How I Discovered, and then Stopped Caring About, Biphobia

Kissing Biphobia Goodbye

  • Graphic Deanna Hewitt

Biphobia! An exciting and refreshing form of discrimination that targets people who are bi/pansexual.

But here’s the kicker: It’s not just straight people who do it!

It’s a discrimination that everyone can participate in, isn’t that fun? That’s nice and all, right? But what does biphobia look like?

Well, there are several negative stereotypes associated with bisexuality and pansexuality.

Most of the stereotypes about bisexuality or pansexuality revolve around the ridiculous belief that neither of them are real sexualities. The claim is that people who identify as bi or pan must be either confused, hiding their true sexual orientation, going through a phase, or just straight up greedy and want to bang everyone and anyone indiscriminately.

Bisexual guys are often assumed to be gay and don’t want to admit it while bisexual girls are often accused of faking it to garner the attention of straight males.

There are a lot of preconceived notions about bisexuality. It can take different forms and can come from different people.

A couple of years ago, when I had started to explore my queerness, I vaguely knew that biphobia was a thing. I had heard people talk about it, but I had never encountered it firsthand.

As I delved deeper into the LGBTQ+ world, I had a couple of gay male friends, but I didn’t know any queer women. So, naturally, I turned to the internet.

At some point, I found a lesbian Youtube channel and watched a couple of videos. At first, I was elated. She was so confident, so casual about her attraction to women, so comfortable in her own skin. I was so excited to explore this new world of possibilities. It looked great!

Scrolling through her channel for more videos to watch, I spotted one titled something along the lines of “What do lesbians think about bisexuals?” I clicked on it, thinking it would be a fun, tongue-in-cheek kind of discussion. Spoiler alert: I was wrong.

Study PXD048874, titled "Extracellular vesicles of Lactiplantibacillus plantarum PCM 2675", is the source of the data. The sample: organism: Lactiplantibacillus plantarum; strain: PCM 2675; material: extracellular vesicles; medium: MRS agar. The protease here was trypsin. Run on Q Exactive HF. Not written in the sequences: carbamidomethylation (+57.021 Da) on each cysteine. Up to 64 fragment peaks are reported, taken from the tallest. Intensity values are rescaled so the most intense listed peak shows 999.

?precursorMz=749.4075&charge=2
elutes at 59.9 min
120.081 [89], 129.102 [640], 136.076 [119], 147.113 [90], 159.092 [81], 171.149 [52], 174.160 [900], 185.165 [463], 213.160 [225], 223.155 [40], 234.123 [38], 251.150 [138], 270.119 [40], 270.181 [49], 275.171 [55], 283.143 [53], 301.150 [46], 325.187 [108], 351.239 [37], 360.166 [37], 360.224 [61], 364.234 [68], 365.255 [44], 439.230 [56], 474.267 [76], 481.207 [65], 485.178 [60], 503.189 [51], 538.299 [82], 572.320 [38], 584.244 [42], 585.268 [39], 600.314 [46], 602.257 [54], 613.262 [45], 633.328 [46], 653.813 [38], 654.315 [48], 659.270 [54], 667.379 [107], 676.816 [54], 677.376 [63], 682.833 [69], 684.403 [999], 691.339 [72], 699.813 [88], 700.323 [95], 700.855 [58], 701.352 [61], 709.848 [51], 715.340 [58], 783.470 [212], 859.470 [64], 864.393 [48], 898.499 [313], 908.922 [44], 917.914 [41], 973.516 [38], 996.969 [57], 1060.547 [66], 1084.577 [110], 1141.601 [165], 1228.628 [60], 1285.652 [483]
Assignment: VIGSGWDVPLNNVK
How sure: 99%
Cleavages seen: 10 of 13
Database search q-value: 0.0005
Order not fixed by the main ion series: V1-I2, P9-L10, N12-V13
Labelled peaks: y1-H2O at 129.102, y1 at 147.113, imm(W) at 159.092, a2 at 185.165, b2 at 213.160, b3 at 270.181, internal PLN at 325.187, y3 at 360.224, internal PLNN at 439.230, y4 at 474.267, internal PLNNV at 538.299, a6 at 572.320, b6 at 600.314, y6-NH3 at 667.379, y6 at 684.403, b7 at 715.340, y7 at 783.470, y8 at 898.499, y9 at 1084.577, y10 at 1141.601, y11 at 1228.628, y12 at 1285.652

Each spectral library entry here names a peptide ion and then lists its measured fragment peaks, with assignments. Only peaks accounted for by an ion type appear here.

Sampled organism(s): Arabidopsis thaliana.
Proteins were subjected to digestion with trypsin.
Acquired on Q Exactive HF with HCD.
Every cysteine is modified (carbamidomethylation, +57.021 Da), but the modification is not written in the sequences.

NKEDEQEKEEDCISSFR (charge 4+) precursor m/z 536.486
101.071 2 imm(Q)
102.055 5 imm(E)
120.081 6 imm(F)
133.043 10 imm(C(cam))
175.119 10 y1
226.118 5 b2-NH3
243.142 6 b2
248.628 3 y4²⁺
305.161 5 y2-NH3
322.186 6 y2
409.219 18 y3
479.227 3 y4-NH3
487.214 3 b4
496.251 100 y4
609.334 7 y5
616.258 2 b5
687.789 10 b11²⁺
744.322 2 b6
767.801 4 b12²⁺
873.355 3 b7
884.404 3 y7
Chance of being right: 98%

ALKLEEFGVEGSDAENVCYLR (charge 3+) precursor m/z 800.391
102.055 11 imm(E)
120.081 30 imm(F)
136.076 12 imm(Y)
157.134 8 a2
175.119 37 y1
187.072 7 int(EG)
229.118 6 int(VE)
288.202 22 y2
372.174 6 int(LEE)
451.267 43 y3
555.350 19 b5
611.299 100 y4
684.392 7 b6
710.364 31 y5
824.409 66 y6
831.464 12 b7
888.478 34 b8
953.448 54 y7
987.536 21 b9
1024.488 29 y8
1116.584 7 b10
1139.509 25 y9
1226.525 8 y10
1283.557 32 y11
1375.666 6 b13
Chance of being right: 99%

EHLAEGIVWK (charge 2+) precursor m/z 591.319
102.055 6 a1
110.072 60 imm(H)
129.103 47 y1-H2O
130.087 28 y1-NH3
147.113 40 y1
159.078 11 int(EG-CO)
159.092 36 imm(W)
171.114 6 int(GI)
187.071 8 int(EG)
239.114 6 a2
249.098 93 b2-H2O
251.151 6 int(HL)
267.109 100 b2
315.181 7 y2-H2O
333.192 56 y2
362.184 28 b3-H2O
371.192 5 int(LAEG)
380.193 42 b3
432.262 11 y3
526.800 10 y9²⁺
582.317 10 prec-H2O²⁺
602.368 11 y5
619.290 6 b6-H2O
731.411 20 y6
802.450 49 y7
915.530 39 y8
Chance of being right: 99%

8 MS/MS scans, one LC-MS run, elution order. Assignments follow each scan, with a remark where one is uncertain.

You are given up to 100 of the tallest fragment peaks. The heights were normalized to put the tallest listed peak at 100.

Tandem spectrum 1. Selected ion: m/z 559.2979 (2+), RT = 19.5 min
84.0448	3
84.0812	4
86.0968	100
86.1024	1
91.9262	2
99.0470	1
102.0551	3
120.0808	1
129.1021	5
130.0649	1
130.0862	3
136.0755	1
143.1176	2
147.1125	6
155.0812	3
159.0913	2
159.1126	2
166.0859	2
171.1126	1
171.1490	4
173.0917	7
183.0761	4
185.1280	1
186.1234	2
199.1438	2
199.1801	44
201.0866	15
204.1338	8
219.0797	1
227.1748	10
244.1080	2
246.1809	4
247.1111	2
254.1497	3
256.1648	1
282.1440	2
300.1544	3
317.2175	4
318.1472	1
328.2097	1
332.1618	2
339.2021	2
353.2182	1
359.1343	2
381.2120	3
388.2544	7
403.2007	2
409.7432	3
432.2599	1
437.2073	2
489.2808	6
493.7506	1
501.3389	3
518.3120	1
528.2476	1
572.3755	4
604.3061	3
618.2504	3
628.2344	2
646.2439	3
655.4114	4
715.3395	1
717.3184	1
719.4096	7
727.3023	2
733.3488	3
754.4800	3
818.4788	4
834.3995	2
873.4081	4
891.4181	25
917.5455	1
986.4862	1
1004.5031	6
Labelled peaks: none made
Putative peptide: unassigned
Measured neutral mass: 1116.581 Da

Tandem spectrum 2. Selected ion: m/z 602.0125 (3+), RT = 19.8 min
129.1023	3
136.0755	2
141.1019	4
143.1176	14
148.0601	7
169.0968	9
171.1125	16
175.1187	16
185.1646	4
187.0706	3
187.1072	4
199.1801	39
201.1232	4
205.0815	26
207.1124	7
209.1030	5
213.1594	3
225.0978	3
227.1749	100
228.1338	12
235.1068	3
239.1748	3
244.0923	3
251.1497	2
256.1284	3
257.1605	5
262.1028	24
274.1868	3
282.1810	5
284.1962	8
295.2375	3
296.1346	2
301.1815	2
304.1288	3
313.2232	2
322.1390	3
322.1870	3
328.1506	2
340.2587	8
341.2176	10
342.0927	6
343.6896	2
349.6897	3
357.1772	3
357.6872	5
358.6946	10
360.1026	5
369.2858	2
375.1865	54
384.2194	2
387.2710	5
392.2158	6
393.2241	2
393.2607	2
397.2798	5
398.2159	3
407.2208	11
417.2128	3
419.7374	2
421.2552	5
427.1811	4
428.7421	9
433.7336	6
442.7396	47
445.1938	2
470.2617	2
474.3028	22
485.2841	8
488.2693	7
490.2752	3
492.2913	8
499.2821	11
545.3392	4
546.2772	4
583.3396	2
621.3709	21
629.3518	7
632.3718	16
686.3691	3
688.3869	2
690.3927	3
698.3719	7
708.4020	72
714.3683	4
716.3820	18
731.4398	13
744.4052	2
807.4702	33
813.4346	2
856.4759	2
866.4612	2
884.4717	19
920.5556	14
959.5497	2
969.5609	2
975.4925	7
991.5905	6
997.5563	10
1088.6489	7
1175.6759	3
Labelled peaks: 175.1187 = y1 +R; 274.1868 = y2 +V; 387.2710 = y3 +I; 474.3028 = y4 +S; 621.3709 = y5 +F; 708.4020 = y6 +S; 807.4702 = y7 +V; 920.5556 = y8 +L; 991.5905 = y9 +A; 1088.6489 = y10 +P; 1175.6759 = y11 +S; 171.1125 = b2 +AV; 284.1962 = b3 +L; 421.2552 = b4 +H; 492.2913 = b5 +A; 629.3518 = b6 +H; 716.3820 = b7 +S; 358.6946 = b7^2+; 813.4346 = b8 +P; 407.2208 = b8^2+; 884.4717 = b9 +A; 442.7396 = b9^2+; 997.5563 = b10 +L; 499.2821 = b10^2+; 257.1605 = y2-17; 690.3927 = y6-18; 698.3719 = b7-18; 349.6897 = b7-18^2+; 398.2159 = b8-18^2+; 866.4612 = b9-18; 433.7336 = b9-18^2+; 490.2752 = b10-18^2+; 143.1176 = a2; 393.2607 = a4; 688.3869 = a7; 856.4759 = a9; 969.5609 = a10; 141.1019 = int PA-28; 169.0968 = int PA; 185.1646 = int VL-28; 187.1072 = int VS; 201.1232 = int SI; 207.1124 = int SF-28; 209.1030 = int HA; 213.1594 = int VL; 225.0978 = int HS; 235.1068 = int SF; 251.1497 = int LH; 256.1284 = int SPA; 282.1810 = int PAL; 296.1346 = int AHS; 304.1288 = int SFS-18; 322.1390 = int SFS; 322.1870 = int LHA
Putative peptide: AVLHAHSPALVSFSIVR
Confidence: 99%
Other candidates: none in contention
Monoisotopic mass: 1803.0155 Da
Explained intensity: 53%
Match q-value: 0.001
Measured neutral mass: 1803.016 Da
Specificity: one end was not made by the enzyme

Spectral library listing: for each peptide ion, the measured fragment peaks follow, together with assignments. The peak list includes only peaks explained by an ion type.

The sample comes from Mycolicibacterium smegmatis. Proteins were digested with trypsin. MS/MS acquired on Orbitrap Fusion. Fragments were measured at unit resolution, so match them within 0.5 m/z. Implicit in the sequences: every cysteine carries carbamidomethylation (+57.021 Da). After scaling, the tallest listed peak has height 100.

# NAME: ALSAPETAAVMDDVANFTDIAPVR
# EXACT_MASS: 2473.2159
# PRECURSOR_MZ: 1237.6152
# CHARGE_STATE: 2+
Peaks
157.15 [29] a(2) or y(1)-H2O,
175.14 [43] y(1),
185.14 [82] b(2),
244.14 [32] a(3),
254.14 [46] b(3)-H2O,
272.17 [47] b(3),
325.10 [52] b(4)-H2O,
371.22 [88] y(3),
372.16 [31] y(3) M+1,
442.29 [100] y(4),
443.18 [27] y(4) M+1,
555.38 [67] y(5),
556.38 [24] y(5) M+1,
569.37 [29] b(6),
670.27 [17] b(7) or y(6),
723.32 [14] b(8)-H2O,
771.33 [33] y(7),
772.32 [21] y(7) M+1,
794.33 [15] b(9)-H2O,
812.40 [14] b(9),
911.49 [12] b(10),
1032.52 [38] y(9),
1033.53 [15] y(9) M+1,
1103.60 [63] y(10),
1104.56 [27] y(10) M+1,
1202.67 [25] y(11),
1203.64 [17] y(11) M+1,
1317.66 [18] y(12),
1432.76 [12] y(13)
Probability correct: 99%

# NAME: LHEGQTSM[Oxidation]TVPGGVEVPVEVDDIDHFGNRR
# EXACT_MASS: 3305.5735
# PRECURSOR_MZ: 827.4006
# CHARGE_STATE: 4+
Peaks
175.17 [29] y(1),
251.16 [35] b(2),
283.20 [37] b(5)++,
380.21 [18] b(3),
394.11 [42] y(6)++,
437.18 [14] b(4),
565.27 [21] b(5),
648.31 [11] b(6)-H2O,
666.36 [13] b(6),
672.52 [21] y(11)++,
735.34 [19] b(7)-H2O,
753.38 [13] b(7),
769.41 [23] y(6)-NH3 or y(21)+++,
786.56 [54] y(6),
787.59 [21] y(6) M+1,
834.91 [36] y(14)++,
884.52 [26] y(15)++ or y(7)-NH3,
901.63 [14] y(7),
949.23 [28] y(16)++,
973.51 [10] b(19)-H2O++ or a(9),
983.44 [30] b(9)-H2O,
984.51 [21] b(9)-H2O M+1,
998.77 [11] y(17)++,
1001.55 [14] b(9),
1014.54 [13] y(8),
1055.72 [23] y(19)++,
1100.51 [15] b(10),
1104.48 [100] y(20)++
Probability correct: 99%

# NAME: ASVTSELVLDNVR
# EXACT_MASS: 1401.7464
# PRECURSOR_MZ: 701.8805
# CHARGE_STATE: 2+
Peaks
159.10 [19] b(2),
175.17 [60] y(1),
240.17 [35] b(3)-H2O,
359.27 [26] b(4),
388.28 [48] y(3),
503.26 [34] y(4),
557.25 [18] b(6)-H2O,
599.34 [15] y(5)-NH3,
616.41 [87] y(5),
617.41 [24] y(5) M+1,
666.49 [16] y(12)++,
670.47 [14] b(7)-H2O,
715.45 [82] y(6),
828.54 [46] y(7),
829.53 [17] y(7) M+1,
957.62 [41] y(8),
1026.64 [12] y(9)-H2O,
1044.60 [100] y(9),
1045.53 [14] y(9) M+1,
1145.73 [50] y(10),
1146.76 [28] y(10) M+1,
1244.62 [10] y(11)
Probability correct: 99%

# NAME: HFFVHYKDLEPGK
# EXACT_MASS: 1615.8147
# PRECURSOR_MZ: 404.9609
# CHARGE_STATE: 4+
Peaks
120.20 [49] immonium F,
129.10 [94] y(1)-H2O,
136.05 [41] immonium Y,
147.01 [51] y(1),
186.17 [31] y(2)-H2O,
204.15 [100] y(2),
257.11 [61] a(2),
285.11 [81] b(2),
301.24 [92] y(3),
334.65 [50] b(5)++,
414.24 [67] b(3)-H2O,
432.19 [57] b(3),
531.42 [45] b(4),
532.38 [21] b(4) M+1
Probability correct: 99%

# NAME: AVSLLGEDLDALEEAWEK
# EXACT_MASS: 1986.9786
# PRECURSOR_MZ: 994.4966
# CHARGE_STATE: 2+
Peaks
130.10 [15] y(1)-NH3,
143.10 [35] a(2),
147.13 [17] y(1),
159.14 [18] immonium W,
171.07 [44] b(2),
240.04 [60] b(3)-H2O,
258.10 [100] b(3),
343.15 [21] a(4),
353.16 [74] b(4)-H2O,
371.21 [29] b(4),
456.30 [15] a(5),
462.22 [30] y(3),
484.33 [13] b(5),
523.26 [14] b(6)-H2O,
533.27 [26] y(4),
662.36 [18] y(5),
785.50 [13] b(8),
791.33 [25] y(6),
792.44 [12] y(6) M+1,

For almost ten minutes, I watched real people spout out all the negative stereotypes about bisexual women that I had only vaguely heard going around, and then some. More often than not, it was said with a sneer, or a dismissive laugh.

“I’d never date a bi girl, she’d end up cheating on me with a guy.” “Just make up your mind! You can’t just not know which gender you prefer.” “They’re just greedy. Or confused.” “When an attractive girl is bisexual, that’s just so unfortunate.” “It disgusts me, thinking she had a dick in her last week.”

Watching this video at a moment when I was questioning my sexuality and my identity, at a moment when I was unsure of myself and trying to build confidence, was devastating. I felt ashamed, undesirable, unwanted. For some time after, I’d avoid bringing up my orientation around any gay and lesbian acquaintances for fear that they would respond to me the same way the people in that video did.

A couple of years later, I was working in a sex-shop two streets away from the Gay Village. The kind of place where open-minded and non-judgmental people would work. Or so I thought.

We sold a couple of books, most of which were grossly outdated. One of them was titled Pour ou contre la bisexualité? It struck me as the wrong question to ask. It was like saying, “Are you in favor or against the laws of physics?” You can disagree with the concept of gravity all you want, but that doesn’t mean that you’re likely to start floating any time soon.

Off handedly, I brought up to my supervisor that the premise of the book was perhaps a little bit dated and that the literature section could use an update. Instead of listening to my suggestion, she proceeded to condescendingly explain to me that genetic markers had been found for homosexuality, but not for bisexuality. Ergo, bisexuality is a choice influenced by culture, and not an actual sexual orientation. As proof, she cited her bisexual friends who were attracted to men but who sometimes chose to “fool around” with women.

I was stunned and furious. I wanted to shove the book down her throat. Unfortunately, I needed the money pretty badly, so I didn’t do that.

After some arguing that went nowhere, I walked away before I started screaming at her. I didn’t bring up the subject with the managers, doubtful that I would get much support from the them.

Although unlike the first time, I didn’t feel so much shame as frustration. I was angry that I was constantly having to try and prove my existence. Worse, I was told my sexuality was invalid, and that other people knew better than me when it came to my feelings and identity. I felt small.

Those two events made me wary of disclosing my sexual orientation to friends and coworkers, but that didn’t stop me from doing it. And the good news was that, in the end, most people didn’t care.

Sure, some do. But I don’t want to let that affect me. I’m not going to pretend to be something I’m not in fear of negative reactions. By being open about my identity, and talking about biphobia, I’m hoping those sorts of reactions will become increasingly infrequent, both in the queer community and outside of it.

I want to encourage people to reconsider what they think about bisexual people. And if I can piss off a couple of biphobic, closed-minded folks along the way, well, that’s just an added bonus.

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